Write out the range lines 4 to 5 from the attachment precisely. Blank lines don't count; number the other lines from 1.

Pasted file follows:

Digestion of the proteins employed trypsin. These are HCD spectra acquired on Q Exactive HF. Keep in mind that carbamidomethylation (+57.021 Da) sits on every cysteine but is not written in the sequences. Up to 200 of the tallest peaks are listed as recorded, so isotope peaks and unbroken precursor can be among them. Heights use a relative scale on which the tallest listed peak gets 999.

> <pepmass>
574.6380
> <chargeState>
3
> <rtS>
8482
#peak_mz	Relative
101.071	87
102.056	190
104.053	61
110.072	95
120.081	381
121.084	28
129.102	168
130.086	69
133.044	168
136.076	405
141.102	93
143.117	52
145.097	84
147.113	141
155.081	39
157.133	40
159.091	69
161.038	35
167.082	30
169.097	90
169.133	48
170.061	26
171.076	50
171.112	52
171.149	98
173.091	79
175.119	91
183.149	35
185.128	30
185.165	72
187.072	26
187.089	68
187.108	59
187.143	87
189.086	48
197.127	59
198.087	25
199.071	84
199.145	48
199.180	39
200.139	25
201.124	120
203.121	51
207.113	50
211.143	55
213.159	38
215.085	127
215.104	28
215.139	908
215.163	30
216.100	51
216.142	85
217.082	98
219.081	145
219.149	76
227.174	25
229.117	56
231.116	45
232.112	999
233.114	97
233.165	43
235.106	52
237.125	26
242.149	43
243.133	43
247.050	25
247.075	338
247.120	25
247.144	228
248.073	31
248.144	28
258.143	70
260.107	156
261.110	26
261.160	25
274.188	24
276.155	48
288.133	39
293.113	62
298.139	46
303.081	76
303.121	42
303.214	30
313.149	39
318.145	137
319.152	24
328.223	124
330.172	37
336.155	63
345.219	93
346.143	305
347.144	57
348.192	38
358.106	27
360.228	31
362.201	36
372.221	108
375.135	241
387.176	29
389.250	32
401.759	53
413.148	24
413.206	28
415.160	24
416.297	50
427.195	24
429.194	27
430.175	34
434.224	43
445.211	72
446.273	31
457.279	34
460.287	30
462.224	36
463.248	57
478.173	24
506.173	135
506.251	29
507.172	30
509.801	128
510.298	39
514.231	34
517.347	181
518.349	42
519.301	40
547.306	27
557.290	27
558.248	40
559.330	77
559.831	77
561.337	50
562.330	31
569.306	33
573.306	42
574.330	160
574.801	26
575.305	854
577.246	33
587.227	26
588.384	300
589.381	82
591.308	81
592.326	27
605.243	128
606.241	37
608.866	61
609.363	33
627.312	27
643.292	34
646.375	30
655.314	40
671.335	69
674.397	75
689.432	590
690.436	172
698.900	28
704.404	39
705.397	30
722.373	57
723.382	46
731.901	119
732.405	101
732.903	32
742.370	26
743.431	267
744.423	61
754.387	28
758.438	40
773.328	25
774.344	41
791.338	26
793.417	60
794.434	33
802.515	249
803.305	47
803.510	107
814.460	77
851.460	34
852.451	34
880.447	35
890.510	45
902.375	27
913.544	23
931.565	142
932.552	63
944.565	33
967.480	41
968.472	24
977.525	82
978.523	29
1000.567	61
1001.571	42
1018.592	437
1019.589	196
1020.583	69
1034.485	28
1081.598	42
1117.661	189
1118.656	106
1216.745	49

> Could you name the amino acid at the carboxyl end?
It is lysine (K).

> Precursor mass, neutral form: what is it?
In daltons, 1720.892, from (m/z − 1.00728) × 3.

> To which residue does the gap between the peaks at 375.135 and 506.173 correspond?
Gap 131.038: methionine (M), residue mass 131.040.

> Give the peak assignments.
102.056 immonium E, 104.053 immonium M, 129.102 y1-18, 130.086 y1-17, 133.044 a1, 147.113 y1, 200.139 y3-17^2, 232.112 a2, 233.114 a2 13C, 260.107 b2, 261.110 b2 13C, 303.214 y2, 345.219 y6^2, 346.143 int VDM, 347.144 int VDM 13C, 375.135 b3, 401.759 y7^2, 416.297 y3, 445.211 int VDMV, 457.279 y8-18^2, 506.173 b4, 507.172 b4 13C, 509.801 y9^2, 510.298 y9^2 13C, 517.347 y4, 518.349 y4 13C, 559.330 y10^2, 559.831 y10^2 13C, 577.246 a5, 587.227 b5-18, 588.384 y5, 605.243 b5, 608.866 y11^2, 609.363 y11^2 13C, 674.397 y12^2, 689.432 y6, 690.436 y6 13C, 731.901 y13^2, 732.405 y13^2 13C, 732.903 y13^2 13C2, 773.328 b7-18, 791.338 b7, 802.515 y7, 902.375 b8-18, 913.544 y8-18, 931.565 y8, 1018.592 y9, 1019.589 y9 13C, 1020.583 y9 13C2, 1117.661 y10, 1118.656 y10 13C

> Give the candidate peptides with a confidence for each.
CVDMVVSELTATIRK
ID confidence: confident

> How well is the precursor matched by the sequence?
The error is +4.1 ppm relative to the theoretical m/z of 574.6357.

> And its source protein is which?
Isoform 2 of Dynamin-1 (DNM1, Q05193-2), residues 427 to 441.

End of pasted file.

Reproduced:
> <chargeState>
3